Have any of the locales or people here in the city played a part within some of your songs? For example, is there a place you find yourself most at ease when it comes to writing?

No I haven't really been interested in working with new people yet... hopefully it will happen naturally after I finish my third EP. People are just getting to know me, so quite frankly, I don't want to risk diluting my own voice. We built a home studio in my flat so I get to be lazy and do a lot of writing in bed. All the inspiration I've collected over the years are here, and sometimes I like to write with the TV on mute.

I feel that performing here in New York differs than performing in other places. Would you say there's some truth in that, and how has it felt being on stage here in New York?

Here in New York crowds don't move. At first I found it really awkward, but there's nothing worse than people having full on conversations. I've only experienced that once while opening for my friend Parson James. I understood though; not my crowd not my show, but while I was watching James Blake at Webster Hall that was happening and I was so confused. He's giving you vibes and sonic illustrations, while some mood killers couldn't stop talking about what they had for bloody breakfast. Long story short, I appreciate the stoic crowd now because at least they're silent and engaged.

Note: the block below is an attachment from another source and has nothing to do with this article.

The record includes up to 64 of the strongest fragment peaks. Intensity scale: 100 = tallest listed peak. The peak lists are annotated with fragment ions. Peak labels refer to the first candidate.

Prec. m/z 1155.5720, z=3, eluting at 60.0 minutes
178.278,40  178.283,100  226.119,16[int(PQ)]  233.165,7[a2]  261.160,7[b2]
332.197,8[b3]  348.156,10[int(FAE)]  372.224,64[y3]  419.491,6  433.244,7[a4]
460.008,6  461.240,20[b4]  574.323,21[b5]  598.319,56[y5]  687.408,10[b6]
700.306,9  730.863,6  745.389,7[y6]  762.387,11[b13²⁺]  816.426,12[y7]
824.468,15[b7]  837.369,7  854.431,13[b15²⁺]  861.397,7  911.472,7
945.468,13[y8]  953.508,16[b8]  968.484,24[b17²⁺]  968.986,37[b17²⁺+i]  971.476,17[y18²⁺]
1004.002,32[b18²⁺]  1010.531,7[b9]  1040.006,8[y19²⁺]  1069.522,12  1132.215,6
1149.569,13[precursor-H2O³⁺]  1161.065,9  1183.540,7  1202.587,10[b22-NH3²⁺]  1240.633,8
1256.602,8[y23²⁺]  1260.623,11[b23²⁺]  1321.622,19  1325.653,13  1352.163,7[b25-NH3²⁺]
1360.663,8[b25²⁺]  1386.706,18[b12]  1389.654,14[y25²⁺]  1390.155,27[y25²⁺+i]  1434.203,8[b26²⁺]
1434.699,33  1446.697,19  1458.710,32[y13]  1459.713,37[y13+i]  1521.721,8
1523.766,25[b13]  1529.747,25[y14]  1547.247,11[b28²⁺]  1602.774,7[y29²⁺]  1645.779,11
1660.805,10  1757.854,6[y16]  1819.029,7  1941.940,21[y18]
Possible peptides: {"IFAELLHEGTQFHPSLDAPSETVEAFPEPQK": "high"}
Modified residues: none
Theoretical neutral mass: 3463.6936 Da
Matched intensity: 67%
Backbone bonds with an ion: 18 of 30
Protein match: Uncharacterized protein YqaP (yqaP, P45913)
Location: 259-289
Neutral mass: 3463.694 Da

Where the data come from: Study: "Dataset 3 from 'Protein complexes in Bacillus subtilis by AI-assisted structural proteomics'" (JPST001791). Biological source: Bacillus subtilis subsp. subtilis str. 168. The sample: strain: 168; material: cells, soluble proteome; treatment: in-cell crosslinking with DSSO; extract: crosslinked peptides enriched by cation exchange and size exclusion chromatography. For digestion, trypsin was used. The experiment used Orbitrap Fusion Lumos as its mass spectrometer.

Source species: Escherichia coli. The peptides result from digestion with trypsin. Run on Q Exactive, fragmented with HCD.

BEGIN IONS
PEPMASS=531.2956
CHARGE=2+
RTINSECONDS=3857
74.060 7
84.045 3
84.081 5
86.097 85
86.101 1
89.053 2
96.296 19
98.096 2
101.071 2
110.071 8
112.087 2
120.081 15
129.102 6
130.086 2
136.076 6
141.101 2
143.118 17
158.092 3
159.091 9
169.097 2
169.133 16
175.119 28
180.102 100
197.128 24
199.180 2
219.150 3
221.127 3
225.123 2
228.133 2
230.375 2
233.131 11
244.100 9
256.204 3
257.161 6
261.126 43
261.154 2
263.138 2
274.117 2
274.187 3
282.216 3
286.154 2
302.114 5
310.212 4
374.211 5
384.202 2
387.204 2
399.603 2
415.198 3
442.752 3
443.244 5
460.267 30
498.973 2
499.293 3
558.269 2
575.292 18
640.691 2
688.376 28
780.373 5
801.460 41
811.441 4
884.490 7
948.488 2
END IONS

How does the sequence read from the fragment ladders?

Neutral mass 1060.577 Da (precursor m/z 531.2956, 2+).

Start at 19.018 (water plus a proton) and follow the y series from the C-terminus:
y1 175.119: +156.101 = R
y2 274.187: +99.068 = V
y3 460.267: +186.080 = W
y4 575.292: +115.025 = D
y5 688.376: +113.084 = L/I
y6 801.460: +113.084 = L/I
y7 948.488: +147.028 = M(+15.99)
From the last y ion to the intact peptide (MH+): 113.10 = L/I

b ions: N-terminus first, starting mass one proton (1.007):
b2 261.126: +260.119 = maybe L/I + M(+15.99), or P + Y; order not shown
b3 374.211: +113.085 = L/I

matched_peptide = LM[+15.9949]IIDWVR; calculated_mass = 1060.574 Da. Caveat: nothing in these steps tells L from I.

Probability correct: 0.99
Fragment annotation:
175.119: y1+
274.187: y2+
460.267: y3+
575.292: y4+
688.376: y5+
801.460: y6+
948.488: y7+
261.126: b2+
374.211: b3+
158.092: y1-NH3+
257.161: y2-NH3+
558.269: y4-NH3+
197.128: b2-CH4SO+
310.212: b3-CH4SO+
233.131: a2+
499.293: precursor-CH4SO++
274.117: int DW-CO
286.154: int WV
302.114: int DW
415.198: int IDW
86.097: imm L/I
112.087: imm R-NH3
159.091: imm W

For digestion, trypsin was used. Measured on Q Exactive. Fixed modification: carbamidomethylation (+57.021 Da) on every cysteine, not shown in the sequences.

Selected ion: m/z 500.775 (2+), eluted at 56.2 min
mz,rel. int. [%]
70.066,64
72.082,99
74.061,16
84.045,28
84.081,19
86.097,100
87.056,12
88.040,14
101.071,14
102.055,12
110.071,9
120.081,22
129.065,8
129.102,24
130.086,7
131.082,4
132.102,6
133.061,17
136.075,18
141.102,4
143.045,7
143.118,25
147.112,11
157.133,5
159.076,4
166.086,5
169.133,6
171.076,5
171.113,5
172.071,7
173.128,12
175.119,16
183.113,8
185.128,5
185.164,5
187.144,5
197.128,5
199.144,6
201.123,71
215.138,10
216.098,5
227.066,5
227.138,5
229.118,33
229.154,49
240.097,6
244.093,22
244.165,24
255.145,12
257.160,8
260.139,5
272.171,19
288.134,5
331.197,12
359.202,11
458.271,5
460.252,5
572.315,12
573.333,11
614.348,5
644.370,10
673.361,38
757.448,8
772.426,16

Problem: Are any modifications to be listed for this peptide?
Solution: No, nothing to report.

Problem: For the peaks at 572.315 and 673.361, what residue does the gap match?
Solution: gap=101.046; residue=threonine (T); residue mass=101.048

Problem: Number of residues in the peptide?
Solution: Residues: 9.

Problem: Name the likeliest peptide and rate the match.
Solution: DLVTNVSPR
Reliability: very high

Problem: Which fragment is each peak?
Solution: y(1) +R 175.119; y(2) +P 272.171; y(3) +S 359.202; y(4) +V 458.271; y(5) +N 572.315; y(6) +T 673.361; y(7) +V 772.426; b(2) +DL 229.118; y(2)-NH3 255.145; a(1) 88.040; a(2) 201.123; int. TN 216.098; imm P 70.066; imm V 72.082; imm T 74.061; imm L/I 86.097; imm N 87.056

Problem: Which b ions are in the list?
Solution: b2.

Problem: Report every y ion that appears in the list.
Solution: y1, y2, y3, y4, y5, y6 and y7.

What's really struck me with your music is how peers of mine have echoed how your music is R&B, yet to me your music is so much more. The influence is there, but I think it's also a great example of how the further we go in the world, the more genreless music is becoming. When I think of a track such as 'What Still Remains' and 'Flatline', I find myself thinking 'wow, here's a person who doesn't give a fuck about being put into a box.' Does it feel as though most people who hear you tend to get it, to get that there's more layers going on?

Not really. People usually want to put music into a category that makes sense to them rather than looking past genre or considering its layers. I can understand my music being called R&B, but I think that has more to do with my vocal tone rather than the song as a whole. I wouldn't know where to begin if I tried to explain the layers anyway, because it depends on the track and the mood I was trying to portray within it.

Speaking of 'Flatline', what a great way to end the EP. Was this also the last track you recorded for the EP?

Thank you! It was the second song I started, but the third that I finished. The last song recorded was 'Days Fast Forward,' which ironically is the longest song on the EP, and took the longest to write.